Ravelin hosted discussions at a recent series of roundtable dinners in New York, Los Angeles and San Francisco. The conversations revealed an unexpected interest in PSD2 and GDPR. On the surface this is a little surprising. We know both these regulations are firmly European in origin. Why then, so far from home were they of such interest in the US?
Global Trading and PSD2
For businesses operating internationally there are compelling reasons to be aware of both these initiatives.
Let’s look at PSD2 first. The directive requires both legs of a transaction to be in Europe. That’s to say the issuer and the acquirer both need to be in Europe for PSD2 to apply. So a US consumer buying in Europe would be exempt. Likewise, a European consumer buying from a US company with a US acquirer.
This in fact could offer an out to US businesses operating in Europe. They could route payments through to their US acquirer and so escape the purview of PSD2. In fact some businesses are considering this as a back-up. The Secure Customer Authentication (SCA) element of PSD2 implies friction in the customer journey. Many companies are keen to avoid but doing so is not without costs.
Cross-border acquiring is two to three times more expensive than local acquiring. It has its own acceptance risk too. Some issuers reject transactions as their international routing can look unusual. One study showing them 69% more likely to be rejected.
So the good news is a US company with limited European exposure can continue to route transactions through their US acquirer and will see no change. This accepts of course that the higher cost and lower acquisition rates are already priced in to their payments strategy.
A global business is likely to have both legs inside the EU for European customers and needs to be aware of the implications of the changes. This is true for any business looking to expand globally as well.
3DS 2.0 is a global protocol and coming to America
3DS 2 is a prominent element of PSD2. It is the de facto authentication protocol for the directive. It is not a European standard however. In fact it is an EMVCo protocol - as global as can be. If the attendees at our dinners were typical, many US e-commerce businesses expect to adopt 3DS2.0 in a way that not true of 3DS 1.0.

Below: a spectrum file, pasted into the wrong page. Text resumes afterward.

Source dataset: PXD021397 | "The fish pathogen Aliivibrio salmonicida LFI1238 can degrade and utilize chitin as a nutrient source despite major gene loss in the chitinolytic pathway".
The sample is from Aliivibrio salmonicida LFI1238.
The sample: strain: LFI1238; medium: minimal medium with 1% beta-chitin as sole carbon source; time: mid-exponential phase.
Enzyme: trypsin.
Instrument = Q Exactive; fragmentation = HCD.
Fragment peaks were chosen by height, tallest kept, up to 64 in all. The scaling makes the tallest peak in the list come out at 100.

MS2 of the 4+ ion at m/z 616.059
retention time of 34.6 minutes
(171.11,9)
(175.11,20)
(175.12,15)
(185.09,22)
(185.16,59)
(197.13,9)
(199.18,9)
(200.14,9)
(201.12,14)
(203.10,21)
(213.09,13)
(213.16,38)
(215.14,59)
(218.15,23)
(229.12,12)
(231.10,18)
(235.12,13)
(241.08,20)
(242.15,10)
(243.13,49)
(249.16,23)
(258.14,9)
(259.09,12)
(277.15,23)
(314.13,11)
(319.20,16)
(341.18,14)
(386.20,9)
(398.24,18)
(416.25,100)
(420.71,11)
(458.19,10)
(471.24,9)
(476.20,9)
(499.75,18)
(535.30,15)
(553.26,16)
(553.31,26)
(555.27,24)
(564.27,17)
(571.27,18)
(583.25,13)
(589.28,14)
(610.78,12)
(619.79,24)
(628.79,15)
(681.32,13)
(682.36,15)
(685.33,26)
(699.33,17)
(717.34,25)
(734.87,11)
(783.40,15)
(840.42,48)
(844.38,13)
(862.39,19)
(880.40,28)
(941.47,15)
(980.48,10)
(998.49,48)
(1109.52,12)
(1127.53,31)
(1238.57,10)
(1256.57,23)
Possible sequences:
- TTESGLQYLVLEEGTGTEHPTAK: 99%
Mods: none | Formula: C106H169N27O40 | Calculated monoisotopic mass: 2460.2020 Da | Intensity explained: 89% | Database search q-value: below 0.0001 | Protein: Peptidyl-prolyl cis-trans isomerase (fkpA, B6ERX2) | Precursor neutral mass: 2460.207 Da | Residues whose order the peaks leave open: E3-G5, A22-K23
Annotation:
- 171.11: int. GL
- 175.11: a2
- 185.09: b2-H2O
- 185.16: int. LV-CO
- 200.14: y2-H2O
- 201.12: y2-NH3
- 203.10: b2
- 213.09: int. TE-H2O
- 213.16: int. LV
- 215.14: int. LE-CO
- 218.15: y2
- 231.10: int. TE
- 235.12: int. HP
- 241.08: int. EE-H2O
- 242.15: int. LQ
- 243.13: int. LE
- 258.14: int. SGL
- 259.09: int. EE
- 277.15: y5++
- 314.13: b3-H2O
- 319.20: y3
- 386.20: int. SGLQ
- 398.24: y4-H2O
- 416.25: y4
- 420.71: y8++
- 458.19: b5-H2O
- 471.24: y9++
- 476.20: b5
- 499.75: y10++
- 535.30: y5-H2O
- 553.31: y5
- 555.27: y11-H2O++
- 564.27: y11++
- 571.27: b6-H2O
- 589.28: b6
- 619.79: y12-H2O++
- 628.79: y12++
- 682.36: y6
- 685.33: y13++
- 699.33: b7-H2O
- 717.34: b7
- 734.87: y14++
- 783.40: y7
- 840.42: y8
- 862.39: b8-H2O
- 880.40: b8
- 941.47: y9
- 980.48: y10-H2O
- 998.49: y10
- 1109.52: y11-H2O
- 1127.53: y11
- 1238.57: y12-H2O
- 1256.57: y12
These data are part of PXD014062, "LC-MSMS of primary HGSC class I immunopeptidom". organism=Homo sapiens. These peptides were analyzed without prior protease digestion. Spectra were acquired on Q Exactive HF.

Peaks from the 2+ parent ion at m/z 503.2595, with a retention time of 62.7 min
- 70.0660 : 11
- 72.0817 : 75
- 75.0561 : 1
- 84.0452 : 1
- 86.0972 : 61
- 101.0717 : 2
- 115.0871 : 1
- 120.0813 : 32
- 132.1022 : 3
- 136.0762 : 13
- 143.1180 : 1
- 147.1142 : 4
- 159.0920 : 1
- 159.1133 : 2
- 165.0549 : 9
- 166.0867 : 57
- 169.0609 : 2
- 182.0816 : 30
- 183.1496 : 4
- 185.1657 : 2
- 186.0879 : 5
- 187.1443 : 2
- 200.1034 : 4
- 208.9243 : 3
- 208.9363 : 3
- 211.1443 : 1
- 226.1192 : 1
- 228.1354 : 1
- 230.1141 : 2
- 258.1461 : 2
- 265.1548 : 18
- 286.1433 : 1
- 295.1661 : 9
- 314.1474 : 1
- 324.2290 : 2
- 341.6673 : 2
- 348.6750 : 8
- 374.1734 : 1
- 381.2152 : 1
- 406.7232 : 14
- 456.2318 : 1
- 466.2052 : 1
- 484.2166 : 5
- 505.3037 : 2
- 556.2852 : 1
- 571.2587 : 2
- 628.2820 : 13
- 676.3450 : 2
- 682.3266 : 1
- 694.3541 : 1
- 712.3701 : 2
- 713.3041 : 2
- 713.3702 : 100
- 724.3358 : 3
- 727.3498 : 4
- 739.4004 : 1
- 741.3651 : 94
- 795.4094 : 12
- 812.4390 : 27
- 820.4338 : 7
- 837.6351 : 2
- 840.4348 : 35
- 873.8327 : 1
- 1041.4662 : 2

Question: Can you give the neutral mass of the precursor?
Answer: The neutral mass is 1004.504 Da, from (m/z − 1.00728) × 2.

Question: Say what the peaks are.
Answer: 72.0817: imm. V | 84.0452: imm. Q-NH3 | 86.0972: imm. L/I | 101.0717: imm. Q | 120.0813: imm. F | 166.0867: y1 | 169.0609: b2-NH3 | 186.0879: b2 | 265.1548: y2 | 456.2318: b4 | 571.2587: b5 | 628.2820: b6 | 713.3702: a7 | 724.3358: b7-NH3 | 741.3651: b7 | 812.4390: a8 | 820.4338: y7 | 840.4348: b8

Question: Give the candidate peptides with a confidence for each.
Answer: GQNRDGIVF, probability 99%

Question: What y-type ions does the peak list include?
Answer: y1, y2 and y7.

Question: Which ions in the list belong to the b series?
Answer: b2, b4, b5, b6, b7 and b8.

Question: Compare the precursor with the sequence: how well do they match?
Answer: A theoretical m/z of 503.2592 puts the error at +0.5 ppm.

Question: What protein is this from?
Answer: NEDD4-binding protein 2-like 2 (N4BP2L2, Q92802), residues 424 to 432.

The only difference is the urgency with which it will be adopted.
The European Banking Authority has confirmed that 3DS 2.x is PSD2 compliant. SCA is mandatory on most transactions. The world is watching Europe with anticipation to see how the consumer adapts to this new way of purchasing. Thus Europe is a laboratory for US payments professionals to observe and adapt to what happens there. It should present some big lessons for smart businesses to learn.
GDPR and Privacy. Is this European initiative the new standard in privacy?
GDPR is a European regulation with global reach. GDPR covers a user of a US service who accesses that service from Europe. So even US-centred businesses need to be aware of the implication of the service.
It is easy to see this as a threat but it doesn't need to be. At the dinners we hosted there was a consensus that the best way to think about GDPR is that is a blueprint for `privacy by design’. The regulation is not perfect but it does act as a useful standard for companies. Good privacy practices should be baked in for customers and users and the world's regulators are starting to agree.
The California Privacy Act shows the direction of travel in terms of privacy compliance. While not identical it is very similar to GDPR. Companies are now faced with the difficult options of either some applying this Act only on their Californian customers. The alternative is to simply adapt that higher bar for operations across all states and globally. And it makes increasing sense.
Japan and Brazil are planning their own regulations that map to GDPR. Smart businesses need to start challenging their development teams to bake privacy in. Consumers are likely to start favouring companies that respect their data privacy and can prove that they do.
Leading US companies will use Europe’s example to get ahead of future changes
It’s a global economy. Big changes in one part of the world will always impact others. It is still too early to tell how the European changes will roll out fully. We have seen limited use of the fines in Europe so far. And PSD2 is being staggered in its rollout. However both represent a rare opportunity for US companies to observe the real world outcomes of needed changes in consumer and business behaviours as the e-commerce world evolves. In GDPR perhaps we are seeing privacy by design won out. For PSD2 we will have to wait and see.
I would like to thank all our guests across the three dinners. It’s a real privilege to be able to hear from businesses first hand about how they are adapting to the ever-changing challenges of payments and fraud. Please do join us at future events in US and Europe.